The spring issue of The Shore is now at the Mag Stand, and it’s bursting with breathtaking poetry by Dana Blatte, Jessica Poli, Matthew Tuckner, CD Eskilson, Dakota Reed, Kelsey Carmody Wort, Martha Silano, SK Grout, Hilary King, Babo Kamel, Noa Saunders, Jeremy Michael Reed, Lucy Zhang, C Samuel Rees, Becki Hawes, Kevin Grauke, Jenny Wong, Steven Pfau, Ashley Steineger, Danielle Pieratti, Eric Steineger, Farnaz Fatemi, Scarlett Peterson, Sarah Elkins, Katie Holtmeyer, Robert Fanning, Jean Theron, Heidi Seaborn, Caroline Riley, Sarah Stickney, David Keplinger, Nwuguru Chidiebere Sullivan, Tara A Elliott, Laren Mallett, Richard Prins and Sam Sobel. It also features dazzling art by Joshua Young.
Radar Poetry’s newest issue features poetry by Geula Geurts, Despy Boutris, K. D. Harryman, Jennifer Beebe, Marietta Brill, Kathryn Haemmerle, Michelle Menting, Julia Paul, Amanda Chiado, Jane Zwart, Meggie Royer, Claudia Acevedo-Quiñones, Janine Certo, Cynthia White, Rachael Inciarte, Josh Exoo, Casey Patrick, and Ruth Dickey, as well as accompany art by artists such as Ethan Pines, Tema Stauffer, Lava Munroe, Honour Mack, and more.
This issue’s contents: “Rogue Valley” by Midge Raymond, “Social Studies” by Stephany Brown, “The Summer of Disappearing Moms” by Kristin Gallagher, “Brooklyn” by Roy Bentley, “survival float” by Rachael Gay, “Touch Starvation” by Rachael Gay, “Last Seen Leaving Campus with Unnamed Male” by Mary Wolff, “A Marriage of Lies and One Truth” by Mary Wolff, and more. Find a full list of contributors at the Mag Stand.
The Winter 2021 issue of The Fiddlehead features creative nonfiction by Chafic LaRochelle, Jen Ashburn, and Emira Tufo; fiction by Elise Thorburn, Liz Johnston, Dylan Taylor, and more; and poetry by Don Domanski, Rosebud Ben-Oni, Phoebe Wang, Keith Taylor, Rose Maloukis, LN Woodward, Monica Rico, and more. See what else is in this issue by visiting the Mag Stand.
In this issue: Diane Seuss, Lillian-Yvonne Bertram, Kathleen Ossip, Kaitlyn Palmer, Ricki Cummings, John Gallaher, Timothy Liu, Maureen Seaton, Bernard Welt, and more. See a full list of contributors at the Mag Stand.
Congratulations to the 2020 Able Muse Contest Winners! The final judge for fiction was Hollis Seamon, and the final judge for poetry was Emily Grosholz. [Read more…] about 2020 Able Muse Contest Winners
The Masters Review has announced the finalists and winner of their inaugural Chapbook Award judged by Steve Almond. The winning manuscript is Masterplans by Nick Almeida. His chapbook is set to be published in the fall.
Finalists were Deep Blue by Jay Allison and Oscillations by Tanya Perkins.
Don’t forget their Anthology Contest closes to entries on March 28 at midnight PST.
At first, it is hard to get past the title as it is with all of Christopher Citro’s titles. They are so good in the way that they trip you up and shine back on you.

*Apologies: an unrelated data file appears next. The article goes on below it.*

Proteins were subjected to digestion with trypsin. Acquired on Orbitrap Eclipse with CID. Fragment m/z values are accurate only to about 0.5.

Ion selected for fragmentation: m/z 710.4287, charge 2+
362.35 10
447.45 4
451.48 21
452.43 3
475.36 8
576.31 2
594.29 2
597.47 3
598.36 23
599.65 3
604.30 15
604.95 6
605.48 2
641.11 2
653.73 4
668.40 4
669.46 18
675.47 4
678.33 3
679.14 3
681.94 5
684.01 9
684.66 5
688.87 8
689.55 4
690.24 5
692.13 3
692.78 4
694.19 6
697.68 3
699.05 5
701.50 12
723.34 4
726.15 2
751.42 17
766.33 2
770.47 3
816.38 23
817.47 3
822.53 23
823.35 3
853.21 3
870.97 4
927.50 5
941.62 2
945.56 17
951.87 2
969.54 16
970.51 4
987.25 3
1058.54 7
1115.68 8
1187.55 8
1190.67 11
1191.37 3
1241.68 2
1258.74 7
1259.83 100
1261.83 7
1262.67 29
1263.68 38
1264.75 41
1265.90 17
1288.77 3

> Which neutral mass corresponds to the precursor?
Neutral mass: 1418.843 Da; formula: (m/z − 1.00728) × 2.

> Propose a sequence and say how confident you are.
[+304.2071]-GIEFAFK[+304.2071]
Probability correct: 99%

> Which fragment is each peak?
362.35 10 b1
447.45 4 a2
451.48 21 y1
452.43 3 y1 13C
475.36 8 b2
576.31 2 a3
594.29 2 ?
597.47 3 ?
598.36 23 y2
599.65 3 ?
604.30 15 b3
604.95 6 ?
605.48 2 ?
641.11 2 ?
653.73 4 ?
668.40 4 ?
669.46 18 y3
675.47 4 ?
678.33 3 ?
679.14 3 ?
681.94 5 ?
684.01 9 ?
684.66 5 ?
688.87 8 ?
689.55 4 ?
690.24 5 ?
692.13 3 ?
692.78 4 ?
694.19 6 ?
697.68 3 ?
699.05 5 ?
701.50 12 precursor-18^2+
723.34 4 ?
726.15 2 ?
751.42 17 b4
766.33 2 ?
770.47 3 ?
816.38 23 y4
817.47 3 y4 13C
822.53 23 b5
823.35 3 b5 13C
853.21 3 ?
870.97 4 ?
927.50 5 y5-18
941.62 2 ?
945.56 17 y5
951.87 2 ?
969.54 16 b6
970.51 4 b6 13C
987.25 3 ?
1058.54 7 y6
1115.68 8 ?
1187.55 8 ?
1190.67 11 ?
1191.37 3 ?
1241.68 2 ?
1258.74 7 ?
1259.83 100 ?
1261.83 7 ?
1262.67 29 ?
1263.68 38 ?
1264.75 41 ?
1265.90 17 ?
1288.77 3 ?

Take the title of If We Had A Lemon We’d Throw It and Call That The Sun. Lemon points to Citro’s name and its meaning, a citrus category of fruit. He also points to exuberance. The word sun points to son or to Citro as a son. It points to survival. This scene is also dismal, it is dark. If a lemon shines brightly as the sun, then this is a sunless place. Maybe a dark cedar forest. This title is desperate and makes me think of immigration or refugees who have nothing, no vitamin C.
Am I making too much of the title? Probably. It is hard to ignore its shiny reflection. I wonder where I am and wonder which side of the shadow I will go to next. I am tempted to list all his titles here, you would get lost in their stark imagery and artful sound. Teasers: “Dear Diary Where Is Everybody” and “In Small Significant Ways We’re Horses.”
Joshua Cross’s debut story collection Black Bear Creek shows characters struggling to survive as they find ways to love and hope and fight in a mining town past its glory days.
Stephanie Dickinson opens a door out of Austrian poet Georg Trakl’s psyche in the poems of Blue Swan, Black Swan: The Trakl Diaries.
In the nine stories of How Other People Make Love, Thisbe Nissen chronicles the lives and choices of people questioning the heteronormative institution of marriage.
Lily-livered by Wren Hanks “is a beautifully braided catalog of ways to live and not die.”
In her debut full-length collection of poems The Supposed Huntsman, Katie Fowley blurs the lines of gender, species, and self.
The Ways We Get By by Joe Dornich is the “bizarre, charming, darkly comic irreality of paid cuddlers and mean-spirited parents, where intimacy is commodified.”
Congrats to Leaping Clear! The online lit mag is celebrating its fifth anniversary this spring.
With this special occasion, the masthead is welcoming in new editors Simon Boes and Jen Schmidt.
Readers can celebrate with the magazine by checking out their brand new Spring/Summer 2021 issue. Instead of the usual format, this issue is published as a weekly Showcase Feature which will highlight one contributor from the past five years each week until the 2021 Fall issue is released in September. This week’s showcase is “Call and Response” by author and artist Deborah Kennedy.
This issue’s theme is “My Deep Love of Place.” Featured writers include Melodie Corrigall, Suzanne Finney, Catherine Young, Amy Cotler, Jeri Ann Griffith, Lawrence Gregory, Sue Schuerman, Cayce Osborne, Penny Milam, David Denny, William Bless, Barbara Cole, Rosalie Sanara Petrouske, and Teresa H. Klepac. Featured artists include Catherine L. Schweig, Walt Hug, Birgit Gutsche, MJ Edwards, and Barbara Anne Kearney.